You can also convert your LIRA into a life annuity. This is another financial product that also provides you with a guaranteed regular income.
Provincial or federal legislation governs pensions. Determining the jurisdiction of your pension comes down to the province where you were working when you left your job. Here are a few basic points on some of the provincial differences when it comes to Life Income Funds:
- LIFs are available in all provinces except Saskatchewan and Prince Edward Island.
- In Saskatchewan, you can purchase a Prescribed Registered Retirement Income Fund (PRRIF) — another vehicle for income in retirement. This is also an option in Manitoba.
Live in Newfoundland and Labrador? You are required to convert your LIF to a life annuity by the end of the year you turn 80.
How does a Life Income Fund work?
While conversion of a LIRA to a LIF will typically happen when you’re getting close to the standard retirement age — generally speaking, at age 55 — there is a deadline. In fact, it’s the same deadline that you’ll have with turning an RRSP into an RRIF: no later than December 31st of the year you turn 71.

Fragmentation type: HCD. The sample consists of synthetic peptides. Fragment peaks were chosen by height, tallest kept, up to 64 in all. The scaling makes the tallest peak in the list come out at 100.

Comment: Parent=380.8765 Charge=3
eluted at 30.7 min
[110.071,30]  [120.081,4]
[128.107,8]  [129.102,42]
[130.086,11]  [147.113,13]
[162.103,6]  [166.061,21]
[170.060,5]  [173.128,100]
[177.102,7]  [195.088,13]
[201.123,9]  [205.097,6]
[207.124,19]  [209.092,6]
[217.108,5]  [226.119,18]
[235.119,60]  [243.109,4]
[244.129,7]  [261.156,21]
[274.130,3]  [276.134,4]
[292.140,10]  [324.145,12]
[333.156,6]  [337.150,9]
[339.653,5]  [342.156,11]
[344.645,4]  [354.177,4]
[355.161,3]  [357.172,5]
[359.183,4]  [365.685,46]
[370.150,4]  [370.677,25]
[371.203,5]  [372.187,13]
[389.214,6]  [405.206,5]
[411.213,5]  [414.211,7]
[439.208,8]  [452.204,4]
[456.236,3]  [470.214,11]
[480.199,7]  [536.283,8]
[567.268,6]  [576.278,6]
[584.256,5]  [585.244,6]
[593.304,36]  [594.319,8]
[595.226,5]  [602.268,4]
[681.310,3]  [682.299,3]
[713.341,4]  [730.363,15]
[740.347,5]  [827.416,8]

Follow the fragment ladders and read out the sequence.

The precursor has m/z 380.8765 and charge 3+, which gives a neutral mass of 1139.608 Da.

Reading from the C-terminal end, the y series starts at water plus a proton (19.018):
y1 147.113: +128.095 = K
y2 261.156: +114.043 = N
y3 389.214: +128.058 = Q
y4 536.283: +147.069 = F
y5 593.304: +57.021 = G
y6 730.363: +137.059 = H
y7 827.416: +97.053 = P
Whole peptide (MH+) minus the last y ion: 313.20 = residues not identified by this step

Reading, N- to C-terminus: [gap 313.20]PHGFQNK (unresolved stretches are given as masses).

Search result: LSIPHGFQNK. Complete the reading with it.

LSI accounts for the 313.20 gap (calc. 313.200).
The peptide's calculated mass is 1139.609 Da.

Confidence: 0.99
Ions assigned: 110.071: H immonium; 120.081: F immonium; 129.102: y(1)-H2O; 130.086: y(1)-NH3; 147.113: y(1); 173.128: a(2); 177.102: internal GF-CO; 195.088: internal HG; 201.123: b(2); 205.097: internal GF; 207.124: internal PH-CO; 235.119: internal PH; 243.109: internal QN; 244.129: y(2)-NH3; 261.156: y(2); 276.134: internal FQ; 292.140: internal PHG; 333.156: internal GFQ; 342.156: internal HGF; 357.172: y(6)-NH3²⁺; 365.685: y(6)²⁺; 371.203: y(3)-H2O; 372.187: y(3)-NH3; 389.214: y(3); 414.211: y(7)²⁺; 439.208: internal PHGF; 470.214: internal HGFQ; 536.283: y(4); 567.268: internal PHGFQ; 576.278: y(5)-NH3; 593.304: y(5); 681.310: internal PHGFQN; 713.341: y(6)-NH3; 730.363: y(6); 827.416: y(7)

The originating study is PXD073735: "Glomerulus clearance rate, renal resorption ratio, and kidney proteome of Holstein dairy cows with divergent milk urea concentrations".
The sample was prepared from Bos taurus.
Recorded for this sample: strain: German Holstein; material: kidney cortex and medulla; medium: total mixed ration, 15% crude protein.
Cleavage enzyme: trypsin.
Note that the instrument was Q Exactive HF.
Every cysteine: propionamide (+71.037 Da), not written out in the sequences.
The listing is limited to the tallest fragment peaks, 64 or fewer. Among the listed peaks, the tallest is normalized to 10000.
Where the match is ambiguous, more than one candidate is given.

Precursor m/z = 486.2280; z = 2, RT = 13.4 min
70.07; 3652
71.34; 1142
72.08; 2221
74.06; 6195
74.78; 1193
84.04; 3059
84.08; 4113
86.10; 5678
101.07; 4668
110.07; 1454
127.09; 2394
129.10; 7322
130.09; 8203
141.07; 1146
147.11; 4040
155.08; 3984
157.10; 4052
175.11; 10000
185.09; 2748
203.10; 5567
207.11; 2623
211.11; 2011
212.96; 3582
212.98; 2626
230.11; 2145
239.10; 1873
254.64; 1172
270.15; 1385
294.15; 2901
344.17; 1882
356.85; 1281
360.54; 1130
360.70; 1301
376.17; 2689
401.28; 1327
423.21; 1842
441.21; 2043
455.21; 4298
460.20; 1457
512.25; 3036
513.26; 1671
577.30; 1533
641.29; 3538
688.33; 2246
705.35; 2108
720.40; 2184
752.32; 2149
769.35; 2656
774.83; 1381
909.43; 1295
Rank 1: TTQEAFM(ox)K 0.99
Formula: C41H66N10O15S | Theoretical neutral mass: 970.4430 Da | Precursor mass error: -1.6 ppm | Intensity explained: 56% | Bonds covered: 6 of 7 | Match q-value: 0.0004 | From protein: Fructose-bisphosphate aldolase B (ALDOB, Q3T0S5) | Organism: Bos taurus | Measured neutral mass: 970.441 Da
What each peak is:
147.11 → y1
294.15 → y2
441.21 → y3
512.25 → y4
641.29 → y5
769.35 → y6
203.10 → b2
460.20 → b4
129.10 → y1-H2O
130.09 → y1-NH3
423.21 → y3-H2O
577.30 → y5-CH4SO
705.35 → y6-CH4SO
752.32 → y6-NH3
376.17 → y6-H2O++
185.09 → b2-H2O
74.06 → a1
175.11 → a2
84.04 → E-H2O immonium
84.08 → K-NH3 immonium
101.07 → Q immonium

Once this has happened, you’ll be able to use the established formulas to figure out your payments. You can also start investing the money in your account, in bonds, GICs, mutual funds, stocks, ETFs, etc. You’re in the driver’s seat!
LIF vs RRIF: Are there differences?
RRSPs get converted into RRIFs, turning all those savings you’ve accumulated into retirement income. The conversion of a LIRA into a LIF is essentially the exact same thing. RRSPs and LIRAs focus on accumulation; RRIFs and LIFs focus on income.
Both RRIFs and LIFs are tax-sheltered until your money withdrawn as income and can hold a variety of qualified investments (mutual funds, stocks listed on a designated stock exchange, government and corporate bonds, GICs, etc). As a result, you can invest your funds in a way that works for you, while the account continues growing tax-free.